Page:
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KB 21164

Harvard University,
Dept. of Education Library

JUN 13 1921

Copyright, 1895, by

Plimpton Press



THIS edition of Julius Cæsar offers itself simply as a beginner's book in Shakespeare. The young student of literature reads not merely for the pleasure of the hour, but also, and mainly, for the purpose of forming habits of self-reliance, of acquiring skill in an art, of enlarging his acquaintance with books, of coming into deeper relation with human life. It is chiefly important for the beginner that he should learn to solve his own difficulties.

The mature reader, to whom the difficulties appear trivial, is often too ready to hand over the solution of them at the instant of their appearance; and if the object of the recitation is simply to move as rapidly as possible through the play, or to let the class listen to voluble exposition by the teacher, then such a method is fitting. But this procedure deprives the learner of his opportunity to learn. The process through which the ripe scholar has passed to attain his ripeness is the type of the course which the beginner must follow to achieve the object of his study.

To what sort of activity shall the task of getting his Shakespeare lesson introduce the young pupil? If he has a body of notes that make everything plain, he will have merely to con first the text and then the notes,

making some effort of memory to keep himself primed for recitation tests. This process does him almost no good at all. As new plays are taken in hand, he still continues to con notes if he can get at them, and is helpless if he cannot. This helplessness, however, is better than a crammed memory, because it leaves the learner free to undertake a reasonable course of work, unhindered by the conceit that he knows already all there is to be known.

Into this reasonable course of work I have tried to initiate the pupil by giving him in the form of notes little tasks of search, comparison, and inference. Wherever obscurity of word or phrase could be cleared up by reference to other passages in the plays, I have referred to those passages. Pupils should look up these references, report their observations, and infer from comparison the meaning that was not clear in the single instance.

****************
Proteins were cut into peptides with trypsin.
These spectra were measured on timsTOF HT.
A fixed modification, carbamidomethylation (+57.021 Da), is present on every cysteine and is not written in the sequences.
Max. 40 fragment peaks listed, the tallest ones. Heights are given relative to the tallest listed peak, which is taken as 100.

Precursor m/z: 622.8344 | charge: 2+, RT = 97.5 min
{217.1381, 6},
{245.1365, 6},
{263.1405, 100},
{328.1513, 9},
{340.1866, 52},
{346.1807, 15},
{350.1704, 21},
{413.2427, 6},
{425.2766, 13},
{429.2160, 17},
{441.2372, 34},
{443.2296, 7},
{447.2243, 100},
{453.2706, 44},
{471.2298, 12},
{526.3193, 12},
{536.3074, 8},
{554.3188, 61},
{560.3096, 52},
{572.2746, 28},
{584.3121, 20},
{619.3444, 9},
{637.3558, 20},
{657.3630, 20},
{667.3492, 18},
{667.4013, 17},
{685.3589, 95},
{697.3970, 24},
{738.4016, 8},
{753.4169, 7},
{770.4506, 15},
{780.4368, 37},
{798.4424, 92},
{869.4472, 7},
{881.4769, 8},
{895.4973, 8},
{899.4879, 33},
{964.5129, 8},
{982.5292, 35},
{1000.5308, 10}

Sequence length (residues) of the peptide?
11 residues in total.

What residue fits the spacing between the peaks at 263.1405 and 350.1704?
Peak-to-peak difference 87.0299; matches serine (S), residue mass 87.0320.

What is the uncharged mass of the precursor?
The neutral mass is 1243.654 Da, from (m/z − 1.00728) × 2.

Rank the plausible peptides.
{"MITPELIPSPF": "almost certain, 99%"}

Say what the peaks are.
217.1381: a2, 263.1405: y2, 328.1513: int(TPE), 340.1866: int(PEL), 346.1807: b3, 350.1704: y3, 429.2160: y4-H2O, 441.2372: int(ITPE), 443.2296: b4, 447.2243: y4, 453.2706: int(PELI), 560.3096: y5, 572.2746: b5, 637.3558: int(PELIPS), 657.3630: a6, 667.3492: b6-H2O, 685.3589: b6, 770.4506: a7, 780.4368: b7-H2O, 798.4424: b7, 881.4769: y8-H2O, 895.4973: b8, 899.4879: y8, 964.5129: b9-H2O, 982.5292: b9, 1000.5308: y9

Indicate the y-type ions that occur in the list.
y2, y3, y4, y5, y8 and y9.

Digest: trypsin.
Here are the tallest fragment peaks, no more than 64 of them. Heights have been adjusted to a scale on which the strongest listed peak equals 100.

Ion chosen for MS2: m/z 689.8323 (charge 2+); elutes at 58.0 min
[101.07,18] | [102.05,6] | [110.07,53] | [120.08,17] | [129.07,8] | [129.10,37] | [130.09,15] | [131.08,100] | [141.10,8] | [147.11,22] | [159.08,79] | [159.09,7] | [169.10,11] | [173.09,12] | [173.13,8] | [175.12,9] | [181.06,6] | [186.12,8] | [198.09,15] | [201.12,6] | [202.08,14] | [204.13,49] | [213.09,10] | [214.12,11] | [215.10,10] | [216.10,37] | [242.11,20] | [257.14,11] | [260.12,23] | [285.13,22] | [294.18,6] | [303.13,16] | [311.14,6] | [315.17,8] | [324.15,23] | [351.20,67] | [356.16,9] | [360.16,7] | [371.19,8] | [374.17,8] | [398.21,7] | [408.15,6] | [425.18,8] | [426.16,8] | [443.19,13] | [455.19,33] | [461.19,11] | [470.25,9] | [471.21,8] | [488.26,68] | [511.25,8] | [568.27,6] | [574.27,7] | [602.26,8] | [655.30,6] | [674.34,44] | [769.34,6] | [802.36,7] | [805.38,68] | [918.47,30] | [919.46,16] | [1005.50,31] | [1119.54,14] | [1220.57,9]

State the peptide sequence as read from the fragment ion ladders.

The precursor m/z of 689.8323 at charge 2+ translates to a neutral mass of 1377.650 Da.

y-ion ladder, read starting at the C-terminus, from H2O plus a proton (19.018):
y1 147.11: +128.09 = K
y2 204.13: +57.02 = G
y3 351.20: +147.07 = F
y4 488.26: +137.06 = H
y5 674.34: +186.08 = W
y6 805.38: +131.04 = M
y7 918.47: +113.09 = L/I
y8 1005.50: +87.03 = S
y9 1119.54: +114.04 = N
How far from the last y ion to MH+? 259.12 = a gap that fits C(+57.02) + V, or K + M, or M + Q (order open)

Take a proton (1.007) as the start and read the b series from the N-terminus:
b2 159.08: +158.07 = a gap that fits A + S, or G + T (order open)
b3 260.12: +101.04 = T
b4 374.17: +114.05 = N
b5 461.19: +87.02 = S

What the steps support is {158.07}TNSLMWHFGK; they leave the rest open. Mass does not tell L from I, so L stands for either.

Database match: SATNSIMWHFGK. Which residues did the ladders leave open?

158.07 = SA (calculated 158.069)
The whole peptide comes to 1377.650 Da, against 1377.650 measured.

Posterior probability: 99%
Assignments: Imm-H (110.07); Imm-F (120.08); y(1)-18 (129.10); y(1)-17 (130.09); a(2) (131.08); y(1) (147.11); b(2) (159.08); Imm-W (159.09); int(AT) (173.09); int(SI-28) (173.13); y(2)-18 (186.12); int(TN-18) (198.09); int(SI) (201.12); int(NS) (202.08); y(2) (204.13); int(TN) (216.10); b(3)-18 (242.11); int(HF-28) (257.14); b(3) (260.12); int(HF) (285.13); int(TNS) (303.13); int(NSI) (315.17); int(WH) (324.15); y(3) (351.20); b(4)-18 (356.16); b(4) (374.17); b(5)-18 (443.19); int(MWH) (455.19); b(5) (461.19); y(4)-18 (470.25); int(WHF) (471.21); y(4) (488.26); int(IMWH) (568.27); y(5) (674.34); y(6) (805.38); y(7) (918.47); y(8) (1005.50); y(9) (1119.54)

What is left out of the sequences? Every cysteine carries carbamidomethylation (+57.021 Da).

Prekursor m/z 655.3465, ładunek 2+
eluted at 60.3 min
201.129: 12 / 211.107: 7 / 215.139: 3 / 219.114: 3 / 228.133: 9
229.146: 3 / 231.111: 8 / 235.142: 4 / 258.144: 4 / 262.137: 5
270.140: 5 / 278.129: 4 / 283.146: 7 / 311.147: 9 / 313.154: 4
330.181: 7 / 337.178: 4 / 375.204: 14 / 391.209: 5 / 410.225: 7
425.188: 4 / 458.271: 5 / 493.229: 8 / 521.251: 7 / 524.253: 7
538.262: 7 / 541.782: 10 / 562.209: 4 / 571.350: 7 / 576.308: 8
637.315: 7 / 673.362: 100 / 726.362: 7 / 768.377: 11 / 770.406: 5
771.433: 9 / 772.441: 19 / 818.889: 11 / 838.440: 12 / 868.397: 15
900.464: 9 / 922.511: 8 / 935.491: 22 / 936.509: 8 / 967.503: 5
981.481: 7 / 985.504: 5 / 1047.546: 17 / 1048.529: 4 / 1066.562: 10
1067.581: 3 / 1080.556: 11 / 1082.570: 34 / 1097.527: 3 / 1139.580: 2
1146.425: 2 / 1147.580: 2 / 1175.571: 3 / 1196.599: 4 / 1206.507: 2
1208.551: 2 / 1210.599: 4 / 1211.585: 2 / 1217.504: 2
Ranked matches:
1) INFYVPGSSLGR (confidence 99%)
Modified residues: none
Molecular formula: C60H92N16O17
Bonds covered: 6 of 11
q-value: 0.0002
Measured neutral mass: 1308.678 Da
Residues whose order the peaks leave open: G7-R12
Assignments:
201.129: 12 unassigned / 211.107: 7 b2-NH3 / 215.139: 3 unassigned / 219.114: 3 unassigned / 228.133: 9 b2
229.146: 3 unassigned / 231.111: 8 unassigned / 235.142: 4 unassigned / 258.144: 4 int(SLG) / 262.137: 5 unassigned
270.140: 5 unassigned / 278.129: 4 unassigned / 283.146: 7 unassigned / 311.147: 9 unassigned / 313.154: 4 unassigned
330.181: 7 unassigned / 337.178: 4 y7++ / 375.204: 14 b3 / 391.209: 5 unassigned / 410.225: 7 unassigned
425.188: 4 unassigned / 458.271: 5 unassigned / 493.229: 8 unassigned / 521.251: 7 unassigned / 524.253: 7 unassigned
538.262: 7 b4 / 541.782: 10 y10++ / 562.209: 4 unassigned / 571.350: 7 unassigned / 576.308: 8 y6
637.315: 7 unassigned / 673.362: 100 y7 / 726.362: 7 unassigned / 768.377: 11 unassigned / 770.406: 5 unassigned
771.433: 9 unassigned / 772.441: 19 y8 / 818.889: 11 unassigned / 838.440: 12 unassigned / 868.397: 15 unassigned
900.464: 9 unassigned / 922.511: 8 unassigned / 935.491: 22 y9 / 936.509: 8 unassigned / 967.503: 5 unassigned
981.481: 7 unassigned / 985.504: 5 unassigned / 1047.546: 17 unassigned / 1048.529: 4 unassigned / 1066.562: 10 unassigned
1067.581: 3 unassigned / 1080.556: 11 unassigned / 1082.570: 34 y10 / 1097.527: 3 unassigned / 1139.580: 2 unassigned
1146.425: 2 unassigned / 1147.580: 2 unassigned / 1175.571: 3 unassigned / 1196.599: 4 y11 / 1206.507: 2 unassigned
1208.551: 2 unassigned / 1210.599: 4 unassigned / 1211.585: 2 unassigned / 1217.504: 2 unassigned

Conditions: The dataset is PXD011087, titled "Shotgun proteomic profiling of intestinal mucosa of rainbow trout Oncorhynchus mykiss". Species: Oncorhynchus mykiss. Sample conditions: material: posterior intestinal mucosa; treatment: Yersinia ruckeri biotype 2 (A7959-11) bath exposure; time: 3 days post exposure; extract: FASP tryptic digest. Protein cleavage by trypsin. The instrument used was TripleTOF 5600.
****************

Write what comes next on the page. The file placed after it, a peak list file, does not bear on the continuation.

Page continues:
The difficulties of Shakespeare's diction are to be conquered only by persistent struggle with each difficulty as it arises. A conquest thus made, by exercise of the judgment rather than of the memory, is a conquest made for good. The resolute student soon finds his task growing easy. If a crucial trouble presents itself, he knows how to go to work, and will soon ascertain, by profitable ranging in the fields of commentary, how the point in question has been dealt with by generations of scholars.

I have made references to the plays at large, and occasionally to other books that are sure to be in every secondary school library. No one ought to attempt scholarly study of one play without having all the plays at hand. Single-volume Shakespeares, like the Globe

edition, are exceedingly cheap, and the class-room should be liberally furnished with them.

On questions concerned with the interpretation of the poet's thought and the proper understanding of his dramatic intention, I have given hints and suggestions, with occasional queries that may lead to discussion, rather than disquisitions of my own. Elaborate essays on literary topics are wholly out of place in a book for young people.

Shakespeare's dependence for his facts on his historical sources being especially clear and interesting in the Roman plays, and peculiarly so in the Julius Cæsar, I have given frequent quotations from North's translation of Amyot's Plutarch. The young reader will perhaps from these citations get some idea of the difference there is between excellent drama and excellent narrative. To observe the poet's transmutation of story into play is to take a lesson in literature of the utmost value.

In studying Julius Cæsar, the class should have access to Plutarch's lives of Brutus, Cæsar, and Antony. The modern translations will serve to give the historical facts, but it was Sir Thomas North's that Shakespeare used, and North's very language so often appears in the play that it is far more instructive to read the very words that the poet read himself. The lives from which he drew the main events of his Roman plots are easily accessible in Hazlitt's Shakespeare's Library, and in Skeat's Shakespeare's Plutarch.

Other books desirable in the study of Shakespeare generally are: Bartlett's Concordance to Shakespeare, -a book of untold value to the Shakespeare student;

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